The next day, Caroline made depositions identifying Henderson and Ferguson, but she did not know the other two men. Sheriff Benjamin F. Pleasant arrested Henderson and Ferguson on Thursday and took them to the Farmerville jail. A few days later, he arrested Melton and Skinner, all charged with murder. District Court Judge Young scheduled a preliminary hearing for Wednesday and Thursday, April 29–30. Writing the day before the evidence became public at the hearing, Judge Trimble described Henderson as a “thrifty, energetic farmer…we have always known him favorably, and cannot believe he is guilty of the charge, judging from the past conduct of the gentleman and from our knowledge of him.” Due to his age and reputation in the community, Mabry’s senseless murder had created a sensation, with the Farmerville streets presenting “quite an animated appearance” and the courtroom “densely crowded” during the trial. Jack Melton turned state’s evidence and testified against the others, claiming, “Mr. Mabry was my best friend, and when I went there, I had no intention of harming him.” At the conclusion of the preliminary hearing, the court released Melton on a bond of $150 to appear and testify at the trial in July. The court released Henderson on a bond of $1000 and Ferguson on $500. Judge Young remanded Skinner to jail without bond.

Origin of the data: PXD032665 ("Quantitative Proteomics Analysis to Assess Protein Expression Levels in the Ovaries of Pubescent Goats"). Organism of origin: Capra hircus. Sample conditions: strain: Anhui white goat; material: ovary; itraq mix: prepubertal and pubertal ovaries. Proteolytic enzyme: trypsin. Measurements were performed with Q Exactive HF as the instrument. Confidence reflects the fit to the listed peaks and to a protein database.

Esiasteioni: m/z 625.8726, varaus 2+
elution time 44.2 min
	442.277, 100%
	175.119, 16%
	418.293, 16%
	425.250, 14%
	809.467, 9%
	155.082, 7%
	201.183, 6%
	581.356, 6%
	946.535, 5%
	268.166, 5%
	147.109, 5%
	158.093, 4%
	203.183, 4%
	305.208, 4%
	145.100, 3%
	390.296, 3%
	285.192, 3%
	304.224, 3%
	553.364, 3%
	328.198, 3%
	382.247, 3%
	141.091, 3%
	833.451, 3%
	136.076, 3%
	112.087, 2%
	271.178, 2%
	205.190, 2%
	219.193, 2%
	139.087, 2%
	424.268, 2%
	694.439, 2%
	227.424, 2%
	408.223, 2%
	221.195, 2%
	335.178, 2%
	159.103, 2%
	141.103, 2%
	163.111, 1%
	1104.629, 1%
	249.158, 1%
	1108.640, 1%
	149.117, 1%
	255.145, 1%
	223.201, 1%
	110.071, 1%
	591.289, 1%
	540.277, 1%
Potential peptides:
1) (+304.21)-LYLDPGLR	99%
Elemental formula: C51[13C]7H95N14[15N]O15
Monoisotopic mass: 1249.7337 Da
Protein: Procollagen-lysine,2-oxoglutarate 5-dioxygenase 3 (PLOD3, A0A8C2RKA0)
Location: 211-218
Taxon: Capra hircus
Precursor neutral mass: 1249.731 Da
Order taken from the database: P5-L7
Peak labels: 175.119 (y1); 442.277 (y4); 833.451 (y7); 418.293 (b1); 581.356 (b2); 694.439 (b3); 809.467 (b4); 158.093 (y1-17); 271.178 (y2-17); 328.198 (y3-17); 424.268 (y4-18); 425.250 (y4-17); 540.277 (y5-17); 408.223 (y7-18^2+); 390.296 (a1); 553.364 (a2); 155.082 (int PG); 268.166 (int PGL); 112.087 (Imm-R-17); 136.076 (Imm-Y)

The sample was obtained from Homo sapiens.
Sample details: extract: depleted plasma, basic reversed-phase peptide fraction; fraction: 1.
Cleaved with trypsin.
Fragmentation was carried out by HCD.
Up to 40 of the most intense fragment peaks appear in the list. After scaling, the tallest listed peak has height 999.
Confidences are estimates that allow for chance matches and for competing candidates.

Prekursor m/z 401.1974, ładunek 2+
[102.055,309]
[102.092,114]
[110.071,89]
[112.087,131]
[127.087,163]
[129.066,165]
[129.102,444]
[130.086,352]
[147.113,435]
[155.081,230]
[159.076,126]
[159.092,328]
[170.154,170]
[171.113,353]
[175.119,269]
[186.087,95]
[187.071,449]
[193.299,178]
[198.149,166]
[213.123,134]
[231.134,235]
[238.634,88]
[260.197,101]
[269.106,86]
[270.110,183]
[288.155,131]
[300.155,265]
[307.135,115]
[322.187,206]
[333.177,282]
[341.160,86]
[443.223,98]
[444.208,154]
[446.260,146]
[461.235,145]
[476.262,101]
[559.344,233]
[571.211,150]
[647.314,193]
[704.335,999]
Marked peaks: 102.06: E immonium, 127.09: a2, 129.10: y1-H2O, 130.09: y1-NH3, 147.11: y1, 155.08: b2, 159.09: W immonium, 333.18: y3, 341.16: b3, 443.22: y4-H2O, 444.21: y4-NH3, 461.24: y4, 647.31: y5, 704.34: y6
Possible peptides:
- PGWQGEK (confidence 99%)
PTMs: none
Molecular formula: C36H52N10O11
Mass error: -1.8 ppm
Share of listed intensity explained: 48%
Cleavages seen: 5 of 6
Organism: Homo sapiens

The District Court session in July lasted two weeks, causing bustle and excitement in Farmerville. Before the trial, the district attorney decided to not prosecute Melton and Ferguson, but proceeded with murder charges against Henderson and Skinner. The state’s only witness to Mabry’s murder, Caroline Smiley, was a black woman, and despite her eyewitness testimony, this did not prove sufficient to convict white men of murder in that era. When the trial closed on Friday night, July 31st, the jury found Henderson and Skinner not guilty.

As a final epilogue to the Mabry murder and trial, on the night of Friday, 23 December 1887, an unknown assailant went to Calvin Skinner’s residence and fired a shotgun loaded with buckshot into him, killing him instantly. Skinner’s accomplices all left Shiloh soon after their trial, living out their lives elsewhere. It appears that no one was ever charged with Skinner’s murder, nor did the sheriff or governor issue any rewards for information. Law enforcement officials may have believed that Skinner had merely received his just due.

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Dr. Timothy D. Hudson is the mathematics department head at Southeastern Louisiana University and an avid historian on Union Parish. Dr. Hudson is a Union Parish native and graduate of Farmerville High School.